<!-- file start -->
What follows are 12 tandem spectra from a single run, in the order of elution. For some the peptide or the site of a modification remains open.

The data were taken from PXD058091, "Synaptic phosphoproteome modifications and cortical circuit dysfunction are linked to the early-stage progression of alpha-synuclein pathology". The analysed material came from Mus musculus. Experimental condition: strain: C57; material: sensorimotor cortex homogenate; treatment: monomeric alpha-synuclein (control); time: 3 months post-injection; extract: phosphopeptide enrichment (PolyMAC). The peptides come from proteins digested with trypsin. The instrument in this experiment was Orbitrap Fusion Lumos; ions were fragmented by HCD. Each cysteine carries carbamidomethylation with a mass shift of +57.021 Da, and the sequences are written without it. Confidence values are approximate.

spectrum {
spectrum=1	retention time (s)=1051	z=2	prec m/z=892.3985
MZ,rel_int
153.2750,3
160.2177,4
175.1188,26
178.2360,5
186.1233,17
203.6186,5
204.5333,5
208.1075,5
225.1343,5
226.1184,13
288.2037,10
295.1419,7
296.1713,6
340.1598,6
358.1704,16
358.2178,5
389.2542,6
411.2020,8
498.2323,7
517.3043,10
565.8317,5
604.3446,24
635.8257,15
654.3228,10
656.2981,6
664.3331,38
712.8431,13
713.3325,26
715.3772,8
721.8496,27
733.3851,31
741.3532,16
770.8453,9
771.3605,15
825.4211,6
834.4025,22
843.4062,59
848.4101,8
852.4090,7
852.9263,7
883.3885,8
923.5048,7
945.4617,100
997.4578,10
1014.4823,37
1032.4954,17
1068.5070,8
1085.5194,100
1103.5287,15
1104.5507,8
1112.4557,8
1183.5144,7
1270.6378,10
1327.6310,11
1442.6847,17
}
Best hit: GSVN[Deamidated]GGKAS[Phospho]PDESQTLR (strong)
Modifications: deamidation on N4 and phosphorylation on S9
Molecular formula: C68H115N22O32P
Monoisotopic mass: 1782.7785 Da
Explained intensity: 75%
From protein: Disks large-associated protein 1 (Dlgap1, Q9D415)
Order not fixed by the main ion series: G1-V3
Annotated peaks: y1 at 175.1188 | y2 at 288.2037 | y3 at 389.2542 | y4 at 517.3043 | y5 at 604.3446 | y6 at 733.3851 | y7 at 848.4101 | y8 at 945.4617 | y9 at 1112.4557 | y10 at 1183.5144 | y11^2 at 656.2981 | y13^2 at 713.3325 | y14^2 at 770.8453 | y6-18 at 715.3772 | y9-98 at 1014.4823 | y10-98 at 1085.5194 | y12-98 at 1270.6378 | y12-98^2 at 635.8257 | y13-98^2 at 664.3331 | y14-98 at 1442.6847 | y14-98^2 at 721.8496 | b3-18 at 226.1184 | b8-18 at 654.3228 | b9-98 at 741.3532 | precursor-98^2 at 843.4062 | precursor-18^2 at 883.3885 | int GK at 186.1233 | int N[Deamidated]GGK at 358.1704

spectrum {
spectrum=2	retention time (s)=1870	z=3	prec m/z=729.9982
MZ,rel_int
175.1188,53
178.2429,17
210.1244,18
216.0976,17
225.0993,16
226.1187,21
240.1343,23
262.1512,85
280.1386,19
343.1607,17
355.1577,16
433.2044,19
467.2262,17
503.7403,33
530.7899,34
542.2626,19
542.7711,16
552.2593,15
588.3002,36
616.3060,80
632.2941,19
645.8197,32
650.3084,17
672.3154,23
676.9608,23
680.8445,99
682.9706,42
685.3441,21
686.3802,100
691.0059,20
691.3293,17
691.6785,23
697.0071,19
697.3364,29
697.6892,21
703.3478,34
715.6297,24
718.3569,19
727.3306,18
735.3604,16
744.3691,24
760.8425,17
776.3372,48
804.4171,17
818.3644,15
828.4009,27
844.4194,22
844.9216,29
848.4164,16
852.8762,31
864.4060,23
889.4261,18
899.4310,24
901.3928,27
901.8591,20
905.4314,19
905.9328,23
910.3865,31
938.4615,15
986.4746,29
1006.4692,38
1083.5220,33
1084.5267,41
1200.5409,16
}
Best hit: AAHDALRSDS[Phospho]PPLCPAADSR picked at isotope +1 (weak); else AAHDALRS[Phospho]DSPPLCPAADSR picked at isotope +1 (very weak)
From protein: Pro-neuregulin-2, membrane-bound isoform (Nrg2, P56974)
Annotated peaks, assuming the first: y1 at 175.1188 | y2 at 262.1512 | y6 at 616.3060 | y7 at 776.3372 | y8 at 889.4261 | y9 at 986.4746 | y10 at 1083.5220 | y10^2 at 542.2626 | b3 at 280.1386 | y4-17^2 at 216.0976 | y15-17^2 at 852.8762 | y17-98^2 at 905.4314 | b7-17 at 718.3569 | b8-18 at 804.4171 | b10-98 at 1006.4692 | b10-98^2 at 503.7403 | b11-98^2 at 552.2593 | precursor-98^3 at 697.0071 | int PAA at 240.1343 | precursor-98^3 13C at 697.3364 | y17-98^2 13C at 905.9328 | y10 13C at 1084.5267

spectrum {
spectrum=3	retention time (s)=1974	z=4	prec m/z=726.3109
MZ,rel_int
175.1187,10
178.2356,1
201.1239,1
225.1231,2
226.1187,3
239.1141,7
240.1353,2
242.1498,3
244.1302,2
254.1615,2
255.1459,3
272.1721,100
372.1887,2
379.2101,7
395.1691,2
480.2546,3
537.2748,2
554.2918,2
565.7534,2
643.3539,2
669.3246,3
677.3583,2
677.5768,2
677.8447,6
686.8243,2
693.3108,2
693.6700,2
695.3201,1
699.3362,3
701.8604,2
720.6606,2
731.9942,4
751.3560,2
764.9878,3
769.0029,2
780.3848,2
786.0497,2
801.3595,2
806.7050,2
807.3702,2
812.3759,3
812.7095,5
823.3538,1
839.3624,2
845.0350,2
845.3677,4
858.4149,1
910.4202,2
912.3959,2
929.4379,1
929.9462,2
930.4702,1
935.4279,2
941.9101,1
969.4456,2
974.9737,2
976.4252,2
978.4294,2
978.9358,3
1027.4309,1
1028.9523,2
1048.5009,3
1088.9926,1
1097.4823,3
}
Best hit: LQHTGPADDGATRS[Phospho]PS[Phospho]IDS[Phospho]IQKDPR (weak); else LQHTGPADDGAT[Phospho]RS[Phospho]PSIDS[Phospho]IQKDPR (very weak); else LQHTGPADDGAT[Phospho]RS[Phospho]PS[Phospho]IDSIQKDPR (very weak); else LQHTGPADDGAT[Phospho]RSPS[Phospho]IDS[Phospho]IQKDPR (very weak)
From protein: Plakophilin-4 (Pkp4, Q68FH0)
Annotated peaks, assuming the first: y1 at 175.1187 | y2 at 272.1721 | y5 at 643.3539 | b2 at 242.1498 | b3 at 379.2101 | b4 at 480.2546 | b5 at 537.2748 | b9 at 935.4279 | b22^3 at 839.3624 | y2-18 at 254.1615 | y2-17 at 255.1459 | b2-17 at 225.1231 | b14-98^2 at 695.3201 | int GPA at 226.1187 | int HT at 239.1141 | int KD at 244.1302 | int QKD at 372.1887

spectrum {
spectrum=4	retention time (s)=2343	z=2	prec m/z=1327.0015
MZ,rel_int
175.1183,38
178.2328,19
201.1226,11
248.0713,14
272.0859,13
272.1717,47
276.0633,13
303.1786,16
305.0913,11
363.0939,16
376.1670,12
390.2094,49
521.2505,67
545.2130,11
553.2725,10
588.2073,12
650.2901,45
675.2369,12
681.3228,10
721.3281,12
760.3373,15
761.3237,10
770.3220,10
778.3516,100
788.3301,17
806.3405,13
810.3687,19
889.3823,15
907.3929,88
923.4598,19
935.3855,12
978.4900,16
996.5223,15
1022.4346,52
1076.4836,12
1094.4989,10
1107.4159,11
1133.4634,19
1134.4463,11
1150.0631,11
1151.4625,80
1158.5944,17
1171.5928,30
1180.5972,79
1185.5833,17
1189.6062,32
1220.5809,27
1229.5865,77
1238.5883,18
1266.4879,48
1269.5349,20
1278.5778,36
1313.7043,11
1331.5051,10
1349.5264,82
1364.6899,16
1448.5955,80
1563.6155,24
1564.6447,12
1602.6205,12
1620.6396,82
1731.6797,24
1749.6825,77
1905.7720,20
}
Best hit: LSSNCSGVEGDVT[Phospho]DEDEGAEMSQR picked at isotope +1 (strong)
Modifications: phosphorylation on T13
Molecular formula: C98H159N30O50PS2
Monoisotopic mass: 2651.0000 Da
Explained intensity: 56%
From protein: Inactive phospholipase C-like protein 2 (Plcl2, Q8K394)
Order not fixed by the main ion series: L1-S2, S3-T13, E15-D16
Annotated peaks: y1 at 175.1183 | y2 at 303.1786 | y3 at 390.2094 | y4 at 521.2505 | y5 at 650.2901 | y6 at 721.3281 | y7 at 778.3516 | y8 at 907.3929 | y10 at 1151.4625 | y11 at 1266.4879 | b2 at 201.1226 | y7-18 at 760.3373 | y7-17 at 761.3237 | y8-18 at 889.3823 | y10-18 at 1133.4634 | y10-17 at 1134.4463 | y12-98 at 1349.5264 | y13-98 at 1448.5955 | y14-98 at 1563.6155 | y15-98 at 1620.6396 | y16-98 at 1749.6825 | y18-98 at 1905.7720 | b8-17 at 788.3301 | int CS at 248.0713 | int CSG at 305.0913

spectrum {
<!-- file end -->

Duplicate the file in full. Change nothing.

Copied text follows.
What follows are 12 tandem spectra from a single run, in the order of elution. For some the peptide or the site of a modification remains open.

The data were taken from PXD058091, "Synaptic phosphoproteome modifications and cortical circuit dysfunction are linked to the early-stage progression of alpha-synuclein pathology". The analysed material came from Mus musculus. Experimental condition: strain: C57; material: sensorimotor cortex homogenate; treatment: monomeric alpha-synuclein (control); time: 3 months post-injection; extract: phosphopeptide enrichment (PolyMAC). The peptides come from proteins digested with trypsin. The instrument in this experiment was Orbitrap Fusion Lumos; ions were fragmented by HCD. Each cysteine carries carbamidomethylation with a mass shift of +57.021 Da, and the sequences are written without it. Confidence values are approximate.

spectrum {
spectrum=1	retention time (s)=1051	z=2	prec m/z=892.3985
MZ,rel_int
153.2750,3
160.2177,4
175.1188,26
178.2360,5
186.1233,17
203.6186,5
204.5333,5
208.1075,5
225.1343,5
226.1184,13
288.2037,10
295.1419,7
296.1713,6
340.1598,6
358.1704,16
358.2178,5
389.2542,6
411.2020,8
498.2323,7
517.3043,10
565.8317,5
604.3446,24
635.8257,15
654.3228,10
656.2981,6
664.3331,38
712.8431,13
713.3325,26
715.3772,8
721.8496,27
733.3851,31
741.3532,16
770.8453,9
771.3605,15
825.4211,6
834.4025,22
843.4062,59
848.4101,8
852.4090,7
852.9263,7
883.3885,8
923.5048,7
945.4617,100
997.4578,10
1014.4823,37
1032.4954,17
1068.5070,8
1085.5194,100
1103.5287,15
1104.5507,8
1112.4557,8
1183.5144,7
1270.6378,10
1327.6310,11
1442.6847,17
}
Best hit: GSVN[Deamidated]GGKAS[Phospho]PDESQTLR (strong)
Modifications: deamidation on N4 and phosphorylation on S9
Molecular formula: C68H115N22O32P
Monoisotopic mass: 1782.7785 Da
Explained intensity: 75%
From protein: Disks large-associated protein 1 (Dlgap1, Q9D415)
Order not fixed by the main ion series: G1-V3
Annotated peaks: y1 at 175.1188 | y2 at 288.2037 | y3 at 389.2542 | y4 at 517.3043 | y5 at 604.3446 | y6 at 733.3851 | y7 at 848.4101 | y8 at 945.4617 | y9 at 1112.4557 | y10 at 1183.5144 | y11^2 at 656.2981 | y13^2 at 713.3325 | y14^2 at 770.8453 | y6-18 at 715.3772 | y9-98 at 1014.4823 | y10-98 at 1085.5194 | y12-98 at 1270.6378 | y12-98^2 at 635.8257 | y13-98^2 at 664.3331 | y14-98 at 1442.6847 | y14-98^2 at 721.8496 | b3-18 at 226.1184 | b8-18 at 654.3228 | b9-98 at 741.3532 | precursor-98^2 at 843.4062 | precursor-18^2 at 883.3885 | int GK at 186.1233 | int N[Deamidated]GGK at 358.1704

spectrum {
spectrum=2	retention time (s)=1870	z=3	prec m/z=729.9982
MZ,rel_int
175.1188,53
178.2429,17
210.1244,18
216.0976,17
225.0993,16
226.1187,21
240.1343,23
262.1512,85
280.1386,19
343.1607,17
355.1577,16
433.2044,19
467.2262,17
503.7403,33
530.7899,34
542.2626,19
542.7711,16
552.2593,15
588.3002,36
616.3060,80
632.2941,19
645.8197,32
650.3084,17
672.3154,23
676.9608,23
680.8445,99
682.9706,42
685.3441,21
686.3802,100
691.0059,20
691.3293,17
691.6785,23
697.0071,19
697.3364,29
697.6892,21
703.3478,34
715.6297,24
718.3569,19
727.3306,18
735.3604,16
744.3691,24
760.8425,17
776.3372,48
804.4171,17
818.3644,15
828.4009,27
844.4194,22
844.9216,29
848.4164,16
852.8762,31
864.4060,23
889.4261,18
899.4310,24
901.3928,27
901.8591,20
905.4314,19
905.9328,23
910.3865,31
938.4615,15
986.4746,29
1006.4692,38
1083.5220,33
1084.5267,41
1200.5409,16
}
Best hit: AAHDALRSDS[Phospho]PPLCPAADSR picked at isotope +1 (weak); else AAHDALRS[Phospho]DSPPLCPAADSR picked at isotope +1 (very weak)
From protein: Pro-neuregulin-2, membrane-bound isoform (Nrg2, P56974)
Annotated peaks, assuming the first: y1 at 175.1188 | y2 at 262.1512 | y6 at 616.3060 | y7 at 776.3372 | y8 at 889.4261 | y9 at 986.4746 | y10 at 1083.5220 | y10^2 at 542.2626 | b3 at 280.1386 | y4-17^2 at 216.0976 | y15-17^2 at 852.8762 | y17-98^2 at 905.4314 | b7-17 at 718.3569 | b8-18 at 804.4171 | b10-98 at 1006.4692 | b10-98^2 at 503.7403 | b11-98^2 at 552.2593 | precursor-98^3 at 697.0071 | int PAA at 240.1343 | precursor-98^3 13C at 697.3364 | y17-98^2 13C at 905.9328 | y10 13C at 1084.5267

spectrum {
spectrum=3	retention time (s)=1974	z=4	prec m/z=726.3109
MZ,rel_int
175.1187,10
178.2356,1
201.1239,1
225.1231,2
226.1187,3
239.1141,7
240.1353,2
242.1498,3
244.1302,2
254.1615,2
255.1459,3
272.1721,100
372.1887,2
379.2101,7
395.1691,2
480.2546,3
537.2748,2
554.2918,2
565.7534,2
643.3539,2
669.3246,3
677.3583,2
677.5768,2
677.8447,6
686.8243,2
693.3108,2
693.6700,2
695.3201,1
699.3362,3
701.8604,2
720.6606,2
731.9942,4
751.3560,2
764.9878,3
769.0029,2
780.3848,2
786.0497,2
801.3595,2
806.7050,2
807.3702,2
812.3759,3
812.7095,5
823.3538,1
839.3624,2
845.0350,2
845.3677,4
858.4149,1
910.4202,2
912.3959,2
929.4379,1
929.9462,2
930.4702,1
935.4279,2
941.9101,1
969.4456,2
974.9737,2
976.4252,2
978.4294,2
978.9358,3
1027.4309,1
1028.9523,2
1048.5009,3
1088.9926,1
1097.4823,3
}
Best hit: LQHTGPADDGATRS[Phospho]PS[Phospho]IDS[Phospho]IQKDPR (weak); else LQHTGPADDGAT[Phospho]RS[Phospho]PSIDS[Phospho]IQKDPR (very weak); else LQHTGPADDGAT[Phospho]RS[Phospho]PS[Phospho]IDSIQKDPR (very weak); else LQHTGPADDGAT[Phospho]RSPS[Phospho]IDS[Phospho]IQKDPR (very weak)
From protein: Plakophilin-4 (Pkp4, Q68FH0)
Annotated peaks, assuming the first: y1 at 175.1187 | y2 at 272.1721 | y5 at 643.3539 | b2 at 242.1498 | b3 at 379.2101 | b4 at 480.2546 | b5 at 537.2748 | b9 at 935.4279 | b22^3 at 839.3624 | y2-18 at 254.1615 | y2-17 at 255.1459 | b2-17 at 225.1231 | b14-98^2 at 695.3201 | int GPA at 226.1187 | int HT at 239.1141 | int KD at 244.1302 | int QKD at 372.1887

spectrum {
spectrum=4	retention time (s)=2343	z=2	prec m/z=1327.0015
MZ,rel_int
175.1183,38
178.2328,19
201.1226,11
248.0713,14
272.0859,13
272.1717,47
276.0633,13
303.1786,16
305.0913,11
363.0939,16
376.1670,12
390.2094,49
521.2505,67
545.2130,11
553.2725,10
588.2073,12
650.2901,45
675.2369,12
681.3228,10
721.3281,12
760.3373,15
761.3237,10
770.3220,10
778.3516,100
788.3301,17
806.3405,13
810.3687,19
889.3823,15
907.3929,88
923.4598,19
935.3855,12
978.4900,16
996.5223,15
1022.4346,52
1076.4836,12
1094.4989,10
1107.4159,11
1133.4634,19
1134.4463,11
1150.0631,11
1151.4625,80
1158.5944,17
1171.5928,30
1180.5972,79
1185.5833,17
1189.6062,32
1220.5809,27
1229.5865,77
1238.5883,18
1266.4879,48
1269.5349,20
1278.5778,36
1313.7043,11
1331.5051,10
1349.5264,82
1364.6899,16
1448.5955,80
1563.6155,24
1564.6447,12
1602.6205,12
1620.6396,82
1731.6797,24
1749.6825,77
1905.7720,20
}
Best hit: LSSNCSGVEGDVT[Phospho]DEDEGAEMSQR picked at isotope +1 (strong)
Modifications: phosphorylation on T13
Molecular formula: C98H159N30O50PS2
Monoisotopic mass: 2651.0000 Da
Explained intensity: 56%
From protein: Inactive phospholipase C-like protein 2 (Plcl2, Q8K394)
Order not fixed by the main ion series: L1-S2, S3-T13, E15-D16
Annotated peaks: y1 at 175.1183 | y2 at 303.1786 | y3 at 390.2094 | y4 at 521.2505 | y5 at 650.2901 | y6 at 721.3281 | y7 at 778.3516 | y8 at 907.3929 | y10 at 1151.4625 | y11 at 1266.4879 | b2 at 201.1226 | y7-18 at 760.3373 | y7-17 at 761.3237 | y8-18 at 889.3823 | y10-18 at 1133.4634 | y10-17 at 1134.4463 | y12-98 at 1349.5264 | y13-98 at 1448.5955 | y14-98 at 1563.6155 | y15-98 at 1620.6396 | y16-98 at 1749.6825 | y18-98 at 1905.7720 | b8-17 at 788.3301 | int CS at 248.0713 | int CSG at 305.0913

spectrum {